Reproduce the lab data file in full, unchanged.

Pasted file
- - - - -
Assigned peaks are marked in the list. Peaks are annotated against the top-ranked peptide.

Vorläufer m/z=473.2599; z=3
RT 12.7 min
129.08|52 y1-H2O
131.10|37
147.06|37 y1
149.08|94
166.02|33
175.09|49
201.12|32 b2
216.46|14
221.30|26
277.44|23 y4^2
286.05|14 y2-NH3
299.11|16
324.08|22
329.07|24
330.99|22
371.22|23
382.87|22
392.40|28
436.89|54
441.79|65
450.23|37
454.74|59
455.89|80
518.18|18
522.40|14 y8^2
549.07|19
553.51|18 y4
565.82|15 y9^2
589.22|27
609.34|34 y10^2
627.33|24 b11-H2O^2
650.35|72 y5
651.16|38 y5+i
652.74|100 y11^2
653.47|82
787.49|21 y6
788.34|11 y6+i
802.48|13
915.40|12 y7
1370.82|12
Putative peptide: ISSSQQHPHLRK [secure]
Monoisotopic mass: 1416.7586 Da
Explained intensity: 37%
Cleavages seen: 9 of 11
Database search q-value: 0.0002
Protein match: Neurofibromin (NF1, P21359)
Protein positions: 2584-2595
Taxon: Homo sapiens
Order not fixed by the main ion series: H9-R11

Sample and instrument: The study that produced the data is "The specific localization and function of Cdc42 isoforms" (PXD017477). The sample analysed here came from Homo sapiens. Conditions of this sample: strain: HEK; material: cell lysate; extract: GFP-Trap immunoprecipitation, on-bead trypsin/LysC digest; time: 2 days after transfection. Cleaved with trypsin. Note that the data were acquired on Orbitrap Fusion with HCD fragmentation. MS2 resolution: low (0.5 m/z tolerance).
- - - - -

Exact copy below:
Assigned peaks are marked in the list. Peaks are annotated against the top-ranked peptide.

Vorläufer m/z=473.2599; z=3
RT 12.7 min
129.08|52 y1-H2O
131.10|37
147.06|37 y1
149.08|94
166.02|33
175.09|49
201.12|32 b2
216.46|14
221.30|26
277.44|23 y4^2
286.05|14 y2-NH3
299.11|16
324.08|22
329.07|24
330.99|22
371.22|23
382.87|22
392.40|28
436.89|54
441.79|65
450.23|37
454.74|59
455.89|80
518.18|18
522.40|14 y8^2
549.07|19
553.51|18 y4
565.82|15 y9^2
589.22|27
609.34|34 y10^2
627.33|24 b11-H2O^2
650.35|72 y5
651.16|38 y5+i
652.74|100 y11^2
653.47|82
787.49|21 y6
788.34|11 y6+i
802.48|13
915.40|12 y7
1370.82|12
Putative peptide: ISSSQQHPHLRK [secure]
Monoisotopic mass: 1416.7586 Da
Explained intensity: 37%
Cleavages seen: 9 of 11
Database search q-value: 0.0002
Protein match: Neurofibromin (NF1, P21359)
Protein positions: 2584-2595
Taxon: Homo sapiens
Order not fixed by the main ion series: H9-R11

Sample and instrument: The study that produced the data is "The specific localization and function of Cdc42 isoforms" (PXD017477). The sample analysed here came from Homo sapiens. Conditions of this sample: strain: HEK; material: cell lysate; extract: GFP-Trap immunoprecipitation, on-bead trypsin/LysC digest; time: 2 days after transfection. Cleaved with trypsin. Note that the data were acquired on Orbitrap Fusion with HCD fragmentation. MS2 resolution: low (0.5 m/z tolerance).